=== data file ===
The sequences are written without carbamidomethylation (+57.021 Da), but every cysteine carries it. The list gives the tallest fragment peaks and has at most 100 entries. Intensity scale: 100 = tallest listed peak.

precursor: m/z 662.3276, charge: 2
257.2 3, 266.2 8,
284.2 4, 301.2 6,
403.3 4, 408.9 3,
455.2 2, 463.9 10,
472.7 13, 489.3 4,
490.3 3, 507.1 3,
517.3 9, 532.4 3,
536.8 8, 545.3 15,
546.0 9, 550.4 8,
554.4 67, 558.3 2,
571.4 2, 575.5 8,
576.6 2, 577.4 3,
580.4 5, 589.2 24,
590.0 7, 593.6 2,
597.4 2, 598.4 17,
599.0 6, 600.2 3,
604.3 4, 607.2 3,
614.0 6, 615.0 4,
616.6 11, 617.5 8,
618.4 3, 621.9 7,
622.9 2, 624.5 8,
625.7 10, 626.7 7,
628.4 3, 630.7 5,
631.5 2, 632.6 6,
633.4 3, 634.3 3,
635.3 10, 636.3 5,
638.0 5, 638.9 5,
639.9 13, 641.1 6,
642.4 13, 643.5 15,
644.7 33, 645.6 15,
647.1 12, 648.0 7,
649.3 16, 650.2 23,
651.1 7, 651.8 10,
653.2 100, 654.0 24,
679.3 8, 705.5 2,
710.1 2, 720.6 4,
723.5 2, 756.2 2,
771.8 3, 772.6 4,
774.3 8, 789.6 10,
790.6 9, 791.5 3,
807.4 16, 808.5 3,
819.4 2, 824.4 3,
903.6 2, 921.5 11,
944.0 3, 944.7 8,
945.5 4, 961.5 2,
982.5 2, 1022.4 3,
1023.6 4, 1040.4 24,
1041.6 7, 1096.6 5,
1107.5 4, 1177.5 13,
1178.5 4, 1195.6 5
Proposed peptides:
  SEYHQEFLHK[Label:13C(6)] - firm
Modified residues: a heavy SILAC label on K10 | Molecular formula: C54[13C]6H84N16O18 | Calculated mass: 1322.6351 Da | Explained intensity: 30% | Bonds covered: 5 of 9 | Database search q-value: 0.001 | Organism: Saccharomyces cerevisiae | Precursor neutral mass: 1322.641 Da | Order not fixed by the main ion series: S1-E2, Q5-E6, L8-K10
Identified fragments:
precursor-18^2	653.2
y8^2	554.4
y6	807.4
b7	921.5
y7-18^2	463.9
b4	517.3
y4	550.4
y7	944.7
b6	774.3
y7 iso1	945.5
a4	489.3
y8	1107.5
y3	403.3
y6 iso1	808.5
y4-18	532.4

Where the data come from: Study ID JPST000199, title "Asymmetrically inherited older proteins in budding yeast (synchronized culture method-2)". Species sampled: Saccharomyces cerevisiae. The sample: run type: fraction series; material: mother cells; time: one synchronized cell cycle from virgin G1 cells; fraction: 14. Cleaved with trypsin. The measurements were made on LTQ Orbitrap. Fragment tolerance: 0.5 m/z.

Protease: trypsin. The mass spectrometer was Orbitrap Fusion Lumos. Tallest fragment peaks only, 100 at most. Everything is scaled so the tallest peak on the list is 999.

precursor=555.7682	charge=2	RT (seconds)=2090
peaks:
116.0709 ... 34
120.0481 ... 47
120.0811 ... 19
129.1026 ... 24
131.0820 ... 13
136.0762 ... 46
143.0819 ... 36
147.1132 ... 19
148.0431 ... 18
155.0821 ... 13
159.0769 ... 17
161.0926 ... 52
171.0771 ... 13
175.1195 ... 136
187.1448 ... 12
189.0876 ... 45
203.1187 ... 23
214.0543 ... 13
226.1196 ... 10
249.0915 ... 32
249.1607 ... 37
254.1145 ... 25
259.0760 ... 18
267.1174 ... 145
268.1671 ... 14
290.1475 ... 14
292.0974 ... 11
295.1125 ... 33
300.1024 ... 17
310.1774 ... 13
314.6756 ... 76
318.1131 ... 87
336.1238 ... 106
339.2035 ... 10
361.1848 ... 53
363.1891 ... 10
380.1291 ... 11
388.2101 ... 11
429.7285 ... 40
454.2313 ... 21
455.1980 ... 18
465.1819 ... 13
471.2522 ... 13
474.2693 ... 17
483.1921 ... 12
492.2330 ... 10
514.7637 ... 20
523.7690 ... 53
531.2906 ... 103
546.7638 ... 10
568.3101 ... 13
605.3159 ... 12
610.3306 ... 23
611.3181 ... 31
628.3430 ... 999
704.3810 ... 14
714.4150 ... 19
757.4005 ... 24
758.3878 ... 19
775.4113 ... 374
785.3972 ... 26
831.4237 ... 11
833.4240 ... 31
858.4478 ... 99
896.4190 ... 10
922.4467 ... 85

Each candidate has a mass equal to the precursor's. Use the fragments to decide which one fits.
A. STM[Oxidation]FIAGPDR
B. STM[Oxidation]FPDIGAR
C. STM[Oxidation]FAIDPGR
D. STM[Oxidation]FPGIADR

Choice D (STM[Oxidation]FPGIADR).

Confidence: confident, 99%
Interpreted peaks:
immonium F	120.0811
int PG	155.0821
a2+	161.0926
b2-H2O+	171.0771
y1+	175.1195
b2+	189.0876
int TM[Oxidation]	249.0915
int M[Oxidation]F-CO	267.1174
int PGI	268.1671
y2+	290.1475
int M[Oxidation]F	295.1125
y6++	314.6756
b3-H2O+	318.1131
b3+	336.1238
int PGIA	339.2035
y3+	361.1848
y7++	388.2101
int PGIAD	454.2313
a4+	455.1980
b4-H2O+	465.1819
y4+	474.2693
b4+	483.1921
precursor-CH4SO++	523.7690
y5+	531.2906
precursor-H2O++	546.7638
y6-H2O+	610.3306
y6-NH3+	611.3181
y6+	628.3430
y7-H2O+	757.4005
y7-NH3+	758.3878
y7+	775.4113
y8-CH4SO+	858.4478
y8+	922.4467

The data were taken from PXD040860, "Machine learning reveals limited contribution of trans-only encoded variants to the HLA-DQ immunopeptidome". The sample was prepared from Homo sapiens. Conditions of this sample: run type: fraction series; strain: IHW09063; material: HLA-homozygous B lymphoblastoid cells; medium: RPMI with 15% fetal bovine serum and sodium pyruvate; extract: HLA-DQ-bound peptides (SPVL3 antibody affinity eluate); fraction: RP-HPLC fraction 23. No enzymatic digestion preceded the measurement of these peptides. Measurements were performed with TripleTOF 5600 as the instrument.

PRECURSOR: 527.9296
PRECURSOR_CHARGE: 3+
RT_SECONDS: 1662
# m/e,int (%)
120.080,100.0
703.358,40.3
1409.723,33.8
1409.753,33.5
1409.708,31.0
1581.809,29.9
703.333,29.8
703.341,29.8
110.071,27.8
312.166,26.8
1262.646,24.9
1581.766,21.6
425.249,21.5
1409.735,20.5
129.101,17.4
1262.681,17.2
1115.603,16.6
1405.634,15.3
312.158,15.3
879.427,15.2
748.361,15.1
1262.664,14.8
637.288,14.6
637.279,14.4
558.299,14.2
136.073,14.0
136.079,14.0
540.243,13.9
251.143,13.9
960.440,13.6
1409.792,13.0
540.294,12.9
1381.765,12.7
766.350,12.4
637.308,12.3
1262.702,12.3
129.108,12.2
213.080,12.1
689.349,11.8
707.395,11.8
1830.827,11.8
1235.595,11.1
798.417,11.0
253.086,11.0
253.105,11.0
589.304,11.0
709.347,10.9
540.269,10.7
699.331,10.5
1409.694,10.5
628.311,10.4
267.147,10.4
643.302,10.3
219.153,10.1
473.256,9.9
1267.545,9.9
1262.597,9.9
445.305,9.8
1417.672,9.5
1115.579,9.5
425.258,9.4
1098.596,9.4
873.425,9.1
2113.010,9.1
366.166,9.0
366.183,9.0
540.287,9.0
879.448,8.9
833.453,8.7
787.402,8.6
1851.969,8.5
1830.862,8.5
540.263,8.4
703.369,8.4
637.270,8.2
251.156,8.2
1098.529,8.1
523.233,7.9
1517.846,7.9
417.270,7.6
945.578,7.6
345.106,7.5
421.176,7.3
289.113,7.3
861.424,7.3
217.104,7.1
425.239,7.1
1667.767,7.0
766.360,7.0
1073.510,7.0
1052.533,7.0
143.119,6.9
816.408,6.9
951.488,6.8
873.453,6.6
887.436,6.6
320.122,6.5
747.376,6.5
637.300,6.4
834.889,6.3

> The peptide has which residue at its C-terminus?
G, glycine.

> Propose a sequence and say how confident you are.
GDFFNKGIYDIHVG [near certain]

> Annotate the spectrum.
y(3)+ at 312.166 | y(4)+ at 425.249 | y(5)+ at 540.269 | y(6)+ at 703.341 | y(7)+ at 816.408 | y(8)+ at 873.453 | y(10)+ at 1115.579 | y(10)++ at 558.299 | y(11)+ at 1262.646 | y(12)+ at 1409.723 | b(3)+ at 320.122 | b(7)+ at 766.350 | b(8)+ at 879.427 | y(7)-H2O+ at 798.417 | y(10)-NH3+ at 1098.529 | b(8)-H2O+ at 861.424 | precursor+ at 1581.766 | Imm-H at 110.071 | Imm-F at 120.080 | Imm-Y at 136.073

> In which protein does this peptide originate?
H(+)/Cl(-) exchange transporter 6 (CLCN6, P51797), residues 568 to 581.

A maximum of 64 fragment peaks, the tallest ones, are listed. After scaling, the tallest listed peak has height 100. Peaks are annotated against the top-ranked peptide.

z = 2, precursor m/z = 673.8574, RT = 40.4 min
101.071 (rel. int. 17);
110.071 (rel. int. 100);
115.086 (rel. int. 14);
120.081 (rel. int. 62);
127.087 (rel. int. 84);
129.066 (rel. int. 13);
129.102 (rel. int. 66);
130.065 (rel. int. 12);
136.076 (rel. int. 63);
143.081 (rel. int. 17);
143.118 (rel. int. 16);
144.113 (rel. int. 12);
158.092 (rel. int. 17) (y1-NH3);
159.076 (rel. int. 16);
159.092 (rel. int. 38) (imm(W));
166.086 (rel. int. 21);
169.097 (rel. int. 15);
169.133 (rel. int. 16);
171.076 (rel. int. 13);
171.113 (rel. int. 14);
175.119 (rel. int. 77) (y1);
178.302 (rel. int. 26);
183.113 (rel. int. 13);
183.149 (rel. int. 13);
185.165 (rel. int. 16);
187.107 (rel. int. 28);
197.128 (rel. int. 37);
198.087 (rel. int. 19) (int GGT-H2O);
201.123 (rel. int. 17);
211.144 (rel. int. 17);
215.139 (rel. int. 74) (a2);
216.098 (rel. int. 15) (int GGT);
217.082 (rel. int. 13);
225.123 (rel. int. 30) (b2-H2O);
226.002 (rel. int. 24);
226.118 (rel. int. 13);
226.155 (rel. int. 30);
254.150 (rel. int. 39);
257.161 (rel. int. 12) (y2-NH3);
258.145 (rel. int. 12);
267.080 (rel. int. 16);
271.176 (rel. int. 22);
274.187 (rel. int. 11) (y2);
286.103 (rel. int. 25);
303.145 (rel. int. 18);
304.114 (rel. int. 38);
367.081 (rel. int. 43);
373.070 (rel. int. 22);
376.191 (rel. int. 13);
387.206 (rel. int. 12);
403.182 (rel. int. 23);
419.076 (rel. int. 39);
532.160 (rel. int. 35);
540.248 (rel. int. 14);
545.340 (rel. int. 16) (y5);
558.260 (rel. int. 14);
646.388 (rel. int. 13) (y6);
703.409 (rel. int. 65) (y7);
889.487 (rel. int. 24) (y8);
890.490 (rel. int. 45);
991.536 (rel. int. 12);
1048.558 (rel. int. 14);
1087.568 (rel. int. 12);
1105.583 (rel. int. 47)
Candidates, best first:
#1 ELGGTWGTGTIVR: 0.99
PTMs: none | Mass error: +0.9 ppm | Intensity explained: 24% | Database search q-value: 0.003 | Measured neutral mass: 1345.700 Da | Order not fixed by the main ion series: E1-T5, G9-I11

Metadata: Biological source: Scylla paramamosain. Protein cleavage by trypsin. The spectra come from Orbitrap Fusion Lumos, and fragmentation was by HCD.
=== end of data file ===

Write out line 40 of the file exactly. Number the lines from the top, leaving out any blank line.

771.8 3, 772.6 4,